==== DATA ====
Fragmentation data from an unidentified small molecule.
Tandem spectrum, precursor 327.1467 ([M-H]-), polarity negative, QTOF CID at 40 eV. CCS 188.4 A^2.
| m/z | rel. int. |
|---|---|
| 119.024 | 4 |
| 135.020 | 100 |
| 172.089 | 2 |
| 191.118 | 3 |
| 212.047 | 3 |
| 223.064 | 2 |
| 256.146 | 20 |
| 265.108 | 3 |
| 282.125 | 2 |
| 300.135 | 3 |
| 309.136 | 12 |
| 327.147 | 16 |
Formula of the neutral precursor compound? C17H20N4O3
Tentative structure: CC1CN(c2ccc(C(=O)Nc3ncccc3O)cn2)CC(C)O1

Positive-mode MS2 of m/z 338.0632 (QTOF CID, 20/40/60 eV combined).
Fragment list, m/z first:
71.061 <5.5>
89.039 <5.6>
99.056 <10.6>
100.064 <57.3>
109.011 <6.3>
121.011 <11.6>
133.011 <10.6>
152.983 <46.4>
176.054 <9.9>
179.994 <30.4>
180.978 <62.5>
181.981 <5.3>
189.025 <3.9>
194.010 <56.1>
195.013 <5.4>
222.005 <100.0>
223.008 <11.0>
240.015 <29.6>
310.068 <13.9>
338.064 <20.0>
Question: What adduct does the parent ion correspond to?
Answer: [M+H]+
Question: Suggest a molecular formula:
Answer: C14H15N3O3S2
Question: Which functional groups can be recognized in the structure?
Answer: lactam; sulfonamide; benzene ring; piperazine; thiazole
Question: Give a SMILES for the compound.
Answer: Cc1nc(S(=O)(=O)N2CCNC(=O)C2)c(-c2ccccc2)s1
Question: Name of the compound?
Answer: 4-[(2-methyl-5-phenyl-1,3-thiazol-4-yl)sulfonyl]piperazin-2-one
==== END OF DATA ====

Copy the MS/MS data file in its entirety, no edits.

Fragmentation data from an unidentified small molecule.
Tandem spectrum, precursor 327.1467 ([M-H]-), polarity negative, QTOF CID at 40 eV. CCS 188.4 A^2.
| m/z | rel. int. |
|---|---|
| 119.024 | 4 |
| 135.020 | 100 |
| 172.089 | 2 |
| 191.118 | 3 |
| 212.047 | 3 |
| 223.064 | 2 |
| 256.146 | 20 |
| 265.108 | 3 |
| 282.125 | 2 |
| 300.135 | 3 |
| 309.136 | 12 |
| 327.147 | 16 |
Formula of the neutral precursor compound? C17H20N4O3
Tentative structure: CC1CN(c2ccc(C(=O)Nc3ncccc3O)cn2)CC(C)O1

Positive-mode MS2 of m/z 338.0632 (QTOF CID, 20/40/60 eV combined).
Fragment list, m/z first:
71.061 <5.5>
89.039 <5.6>
99.056 <10.6>
100.064 <57.3>
109.011 <6.3>
121.011 <11.6>
133.011 <10.6>
152.983 <46.4>
176.054 <9.9>
179.994 <30.4>
180.978 <62.5>
181.981 <5.3>
189.025 <3.9>
194.010 <56.1>
195.013 <5.4>
222.005 <100.0>
223.008 <11.0>
240.015 <29.6>
310.068 <13.9>
338.064 <20.0>
Question: What adduct does the parent ion correspond to?
Answer: [M+H]+
Question: Suggest a molecular formula:
Answer: C14H15N3O3S2
Question: Which functional groups can be recognized in the structure?
Answer: lactam; sulfonamide; benzene ring; piperazine; thiazole
Question: Give a SMILES for the compound.
Answer: Cc1nc(S(=O)(=O)N2CCNC(=O)C2)c(-c2ccccc2)s1
Question: Name of the compound?
Answer: 4-[(2-methyl-5-phenyl-1,3-thiazol-4-yl)sulfonyl]piperazin-2-one